After my grandfather Sam had a major stroke at the age of 80, his mind was strangely altered. My brother and I would sit next to him during our visits, and he’d tell us rambling stories in a raspy voice about how he’d boxed and beaten Muhammad Ali the night before. This was weird and frightening, but it was my grandmother’s reaction that struck me as even odder. She would observe this scene of her teenage grandsons listening to their beloved Pop Pop with a wide smile on her face. Didn’t she hear, I wondered, the bizarre things her husband was saying? Or was she choosing to ignore his blatant confusion?
Reflecting on those visits four decades later, I’m certain my grandmother was using a form of denial to cope with the situation. Many patients and family caregivers do, I’ve learned. It wasn’t that she was pretending that Pop Pop hadn’t had a stroke or that it hadn’t greatly affected him. Instead, she was minimizing her recognition of the full extent of its impact, and seeing love, not incoherence, in his baffling tall tales.
As a way to cope, denial has a mixed reputation. Psychologists view it as a common means of self-preservation that keeps the denier from being emotionally overwhelmed by illness, disability and other difficult circumstances. But adult children who are responsible for their parents’ well-being often regard the elders’ denial as dangerous wishful thinking, especially if their parents insist on driving when unsafe or if they resist moving from multistory homes when at risk for tumbling down the stairs. Indeed, one of the harshest put-downs that frustrated health care and social service professionals say to one another about balky patients and family members who won’t follow clinical recommendations is that they’re “in denial” — that is, out of touch with reality.
When are denial and minimization helpful techniques for family caregivers? And how should you respond to denial that seems to be destructive refusal to accept change? Here are some ideas.
Respect the good that denial can do — for now. Most patients and family caregivers who under-react to an emerging medical crisis aren’t engaging in make-believe. They are dealing with a bad situation as much as they can handle, without feeling a panicked sense that their lives are out of control. In these instances, downplaying the catastrophes ahead may not lull them into false security, but instead shield them just enough to maintain confidence and hope in order to keep trying as hard as they can.
Acknowledging the extent of my grandfather’s cognitive decline would have served no purpose other than to alarm, demoralize and probably depress my grandmother. But perceiving her Sam as the same old entrancing conversationalist he’d always been gave her the comfort that he was still partly himself and that their loving relationship hadn’t changed.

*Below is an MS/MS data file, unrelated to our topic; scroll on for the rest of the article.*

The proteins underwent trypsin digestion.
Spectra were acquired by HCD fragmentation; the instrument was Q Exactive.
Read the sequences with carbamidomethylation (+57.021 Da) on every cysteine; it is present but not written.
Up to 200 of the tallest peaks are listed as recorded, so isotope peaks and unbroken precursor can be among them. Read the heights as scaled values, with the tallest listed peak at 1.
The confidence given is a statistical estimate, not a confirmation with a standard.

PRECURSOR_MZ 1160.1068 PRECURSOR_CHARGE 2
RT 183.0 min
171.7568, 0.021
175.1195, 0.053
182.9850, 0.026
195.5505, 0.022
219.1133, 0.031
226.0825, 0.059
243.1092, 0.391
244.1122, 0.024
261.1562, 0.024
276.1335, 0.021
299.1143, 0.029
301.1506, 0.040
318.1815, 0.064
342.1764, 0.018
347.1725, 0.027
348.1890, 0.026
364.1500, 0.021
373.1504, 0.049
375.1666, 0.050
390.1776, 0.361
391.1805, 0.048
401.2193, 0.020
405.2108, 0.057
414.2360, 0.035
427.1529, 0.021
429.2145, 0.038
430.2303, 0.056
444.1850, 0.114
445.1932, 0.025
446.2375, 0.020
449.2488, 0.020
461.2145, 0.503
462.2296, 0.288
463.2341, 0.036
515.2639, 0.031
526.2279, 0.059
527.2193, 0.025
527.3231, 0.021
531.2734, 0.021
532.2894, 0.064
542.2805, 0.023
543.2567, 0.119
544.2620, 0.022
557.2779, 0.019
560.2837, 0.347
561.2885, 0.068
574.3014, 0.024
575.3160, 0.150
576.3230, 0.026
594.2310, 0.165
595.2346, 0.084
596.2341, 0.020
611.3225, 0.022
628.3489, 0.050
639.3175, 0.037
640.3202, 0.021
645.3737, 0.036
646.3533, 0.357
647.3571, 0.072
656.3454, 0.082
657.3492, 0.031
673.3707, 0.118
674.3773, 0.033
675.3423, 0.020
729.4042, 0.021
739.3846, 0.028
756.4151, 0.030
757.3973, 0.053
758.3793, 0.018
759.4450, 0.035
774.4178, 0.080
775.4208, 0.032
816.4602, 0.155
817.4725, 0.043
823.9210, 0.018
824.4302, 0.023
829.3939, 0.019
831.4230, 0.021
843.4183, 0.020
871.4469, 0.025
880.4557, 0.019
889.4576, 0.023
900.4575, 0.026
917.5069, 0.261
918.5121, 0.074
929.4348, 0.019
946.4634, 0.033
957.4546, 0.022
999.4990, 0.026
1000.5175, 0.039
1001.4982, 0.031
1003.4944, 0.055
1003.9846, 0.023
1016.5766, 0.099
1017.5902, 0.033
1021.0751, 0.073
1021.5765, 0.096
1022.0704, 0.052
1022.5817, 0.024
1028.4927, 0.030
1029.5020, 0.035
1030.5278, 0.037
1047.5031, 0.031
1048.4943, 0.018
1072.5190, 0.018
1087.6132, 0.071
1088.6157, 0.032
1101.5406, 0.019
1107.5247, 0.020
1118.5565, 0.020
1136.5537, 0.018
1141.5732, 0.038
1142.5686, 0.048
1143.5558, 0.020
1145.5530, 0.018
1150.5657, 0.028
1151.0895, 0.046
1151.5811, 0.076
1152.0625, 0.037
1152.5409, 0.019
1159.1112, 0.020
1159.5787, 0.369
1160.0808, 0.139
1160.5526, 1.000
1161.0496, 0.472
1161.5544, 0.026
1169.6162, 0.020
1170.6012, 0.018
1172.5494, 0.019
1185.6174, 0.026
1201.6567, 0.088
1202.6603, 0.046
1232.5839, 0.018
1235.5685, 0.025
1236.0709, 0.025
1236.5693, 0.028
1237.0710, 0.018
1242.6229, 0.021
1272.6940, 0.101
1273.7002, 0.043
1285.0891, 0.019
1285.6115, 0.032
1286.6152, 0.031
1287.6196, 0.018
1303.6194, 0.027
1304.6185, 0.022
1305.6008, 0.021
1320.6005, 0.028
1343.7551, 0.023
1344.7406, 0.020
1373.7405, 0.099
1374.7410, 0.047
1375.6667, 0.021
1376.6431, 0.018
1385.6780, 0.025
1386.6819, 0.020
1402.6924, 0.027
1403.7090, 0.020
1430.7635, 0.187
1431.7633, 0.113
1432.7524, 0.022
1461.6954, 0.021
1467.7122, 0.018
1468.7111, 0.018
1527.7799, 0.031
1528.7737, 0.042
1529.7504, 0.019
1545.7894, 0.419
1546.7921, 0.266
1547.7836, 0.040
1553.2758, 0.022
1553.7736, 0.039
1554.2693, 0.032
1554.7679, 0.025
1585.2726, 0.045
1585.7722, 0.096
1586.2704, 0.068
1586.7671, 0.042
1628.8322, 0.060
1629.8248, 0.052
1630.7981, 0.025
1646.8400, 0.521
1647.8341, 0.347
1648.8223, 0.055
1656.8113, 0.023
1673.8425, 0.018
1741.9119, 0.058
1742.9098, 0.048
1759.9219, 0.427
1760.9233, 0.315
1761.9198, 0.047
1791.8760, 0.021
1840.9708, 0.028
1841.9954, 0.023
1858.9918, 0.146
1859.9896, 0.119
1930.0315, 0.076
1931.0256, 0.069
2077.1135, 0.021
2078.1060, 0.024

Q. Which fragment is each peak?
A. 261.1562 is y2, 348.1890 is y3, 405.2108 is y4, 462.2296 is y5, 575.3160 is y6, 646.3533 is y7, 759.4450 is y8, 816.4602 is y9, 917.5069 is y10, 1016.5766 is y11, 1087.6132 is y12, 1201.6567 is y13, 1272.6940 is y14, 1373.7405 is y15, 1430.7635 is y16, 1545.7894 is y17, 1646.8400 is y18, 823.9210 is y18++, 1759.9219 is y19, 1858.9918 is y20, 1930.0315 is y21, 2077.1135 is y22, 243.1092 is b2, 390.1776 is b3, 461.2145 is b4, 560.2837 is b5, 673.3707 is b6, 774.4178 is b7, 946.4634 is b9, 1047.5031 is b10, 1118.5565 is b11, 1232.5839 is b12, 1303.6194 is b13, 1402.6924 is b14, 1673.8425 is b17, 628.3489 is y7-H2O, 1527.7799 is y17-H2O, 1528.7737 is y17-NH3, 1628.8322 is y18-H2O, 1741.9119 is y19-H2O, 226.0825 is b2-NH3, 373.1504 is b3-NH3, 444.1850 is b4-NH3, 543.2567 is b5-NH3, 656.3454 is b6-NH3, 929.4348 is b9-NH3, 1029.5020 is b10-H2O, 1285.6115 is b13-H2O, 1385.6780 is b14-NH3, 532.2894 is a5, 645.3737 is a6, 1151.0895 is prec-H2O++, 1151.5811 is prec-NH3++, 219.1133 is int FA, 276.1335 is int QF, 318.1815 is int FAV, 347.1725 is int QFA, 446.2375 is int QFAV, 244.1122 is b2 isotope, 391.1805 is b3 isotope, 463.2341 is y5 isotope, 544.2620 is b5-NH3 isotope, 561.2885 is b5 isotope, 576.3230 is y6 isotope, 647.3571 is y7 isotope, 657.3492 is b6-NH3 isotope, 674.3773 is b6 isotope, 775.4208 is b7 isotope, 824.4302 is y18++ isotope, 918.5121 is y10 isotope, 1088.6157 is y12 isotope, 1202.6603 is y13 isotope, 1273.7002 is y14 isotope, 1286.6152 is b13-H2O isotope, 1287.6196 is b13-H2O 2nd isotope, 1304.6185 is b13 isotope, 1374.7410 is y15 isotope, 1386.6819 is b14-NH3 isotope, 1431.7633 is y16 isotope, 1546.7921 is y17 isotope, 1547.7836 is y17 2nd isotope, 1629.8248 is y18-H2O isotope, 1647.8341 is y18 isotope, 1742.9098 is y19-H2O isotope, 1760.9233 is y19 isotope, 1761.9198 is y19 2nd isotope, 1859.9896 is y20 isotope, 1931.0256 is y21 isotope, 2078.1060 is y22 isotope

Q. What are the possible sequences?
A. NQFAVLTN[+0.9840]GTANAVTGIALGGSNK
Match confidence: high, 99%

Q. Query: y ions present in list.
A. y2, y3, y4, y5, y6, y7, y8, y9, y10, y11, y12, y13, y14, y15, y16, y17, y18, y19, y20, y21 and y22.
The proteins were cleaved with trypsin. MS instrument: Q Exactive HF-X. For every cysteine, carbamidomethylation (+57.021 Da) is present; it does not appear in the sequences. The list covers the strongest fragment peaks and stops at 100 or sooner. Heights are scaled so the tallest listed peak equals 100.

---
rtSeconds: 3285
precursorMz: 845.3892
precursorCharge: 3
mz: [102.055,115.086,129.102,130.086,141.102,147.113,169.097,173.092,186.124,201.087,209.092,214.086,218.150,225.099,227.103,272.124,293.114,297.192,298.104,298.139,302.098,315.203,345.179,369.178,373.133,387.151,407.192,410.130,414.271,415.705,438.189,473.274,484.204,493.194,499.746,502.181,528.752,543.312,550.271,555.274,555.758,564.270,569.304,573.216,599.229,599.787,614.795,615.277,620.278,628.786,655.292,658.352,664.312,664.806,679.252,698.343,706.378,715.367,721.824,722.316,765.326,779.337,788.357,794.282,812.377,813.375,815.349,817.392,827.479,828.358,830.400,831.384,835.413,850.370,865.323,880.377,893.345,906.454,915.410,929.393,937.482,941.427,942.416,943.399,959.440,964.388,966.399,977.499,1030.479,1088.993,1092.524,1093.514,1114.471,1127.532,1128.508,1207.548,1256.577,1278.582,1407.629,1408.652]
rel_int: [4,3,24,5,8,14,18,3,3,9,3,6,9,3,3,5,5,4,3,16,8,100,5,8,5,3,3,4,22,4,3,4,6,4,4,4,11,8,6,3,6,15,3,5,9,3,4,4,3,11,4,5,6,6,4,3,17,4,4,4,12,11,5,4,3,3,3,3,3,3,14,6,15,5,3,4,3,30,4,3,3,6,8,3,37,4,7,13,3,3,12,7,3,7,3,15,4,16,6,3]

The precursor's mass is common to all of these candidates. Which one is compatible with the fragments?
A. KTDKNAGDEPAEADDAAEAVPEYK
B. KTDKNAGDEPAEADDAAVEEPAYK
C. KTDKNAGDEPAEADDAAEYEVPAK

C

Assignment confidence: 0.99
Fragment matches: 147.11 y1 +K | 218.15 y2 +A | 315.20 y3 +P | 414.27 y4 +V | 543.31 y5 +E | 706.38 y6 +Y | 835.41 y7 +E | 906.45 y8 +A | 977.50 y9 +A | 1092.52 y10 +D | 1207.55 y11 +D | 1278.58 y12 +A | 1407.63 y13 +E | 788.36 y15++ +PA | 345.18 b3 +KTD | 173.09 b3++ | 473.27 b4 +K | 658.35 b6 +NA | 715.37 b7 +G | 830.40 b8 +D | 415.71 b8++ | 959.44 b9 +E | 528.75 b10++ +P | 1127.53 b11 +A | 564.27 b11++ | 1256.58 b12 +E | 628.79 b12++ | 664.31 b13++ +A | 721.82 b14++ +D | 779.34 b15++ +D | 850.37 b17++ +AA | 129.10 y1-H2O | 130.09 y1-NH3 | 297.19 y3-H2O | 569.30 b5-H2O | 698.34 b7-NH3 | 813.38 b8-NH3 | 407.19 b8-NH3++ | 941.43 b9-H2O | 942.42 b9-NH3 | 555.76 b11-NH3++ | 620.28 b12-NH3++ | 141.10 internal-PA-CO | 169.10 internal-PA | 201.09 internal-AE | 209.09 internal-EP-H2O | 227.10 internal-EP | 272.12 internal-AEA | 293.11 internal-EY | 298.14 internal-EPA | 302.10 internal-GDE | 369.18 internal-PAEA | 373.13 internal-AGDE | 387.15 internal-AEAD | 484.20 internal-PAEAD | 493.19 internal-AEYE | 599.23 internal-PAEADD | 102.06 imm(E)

Don’t force a confrontation. Sometimes, professionals and family members try to run roughshod over a caregiver’s denial by making her squarely face (“for her own good”) the grim situation at hand. But in my clinical experience, confrontation often produces one of two harmful effects — either the caregiver, suddenly stripped of all illusions, becomes despondent or she avoids what she’s not ready to face by shunning the confronter. With either result, nothing will have been accomplished except for a decrease in morale and support.
A better strategy is to gently pose “what if” questions over time that make the caregiver gradually begin to consider all the coming challenges and possible ways of grappling with them. For example, I might have asked my grandmother, “What would you do if Pop Pop becomes too confused to make decisions for himself?” She might have become annoyed with me, pooh-poohing the question. But she likely would have started musing to herself what her options were, such as making sure there was always someone with him, discussing with him any decisions he’d be asked to make or even making all decisions for him.
Compromise on what can and should be handled. Few of us are such dry-eyed realists that we are immediately ready to contend with all that caregiving throws at us. We confront the bad realities if and when we can psychologically handle them. Using a little denial may even help us keep the past alive. In my grandmother’s eyes, my grandfather was all sweetness to the day he died, no matter how many imaginary boxing matches he thought he had won. There is sweetness for me now in that memory of the two of them enjoying each other’s company as they always had.
Barry J. Jacobs, a clinical psychologist, family therapist and healthcare consultant, is the co-author of Love and Meaning After 50: The 10 Challenges to Great Relationships — and How to Overcome Them and AARP Meditations for Caregivers (Da Capo, 2016). Follow him on Twitter and Facebook.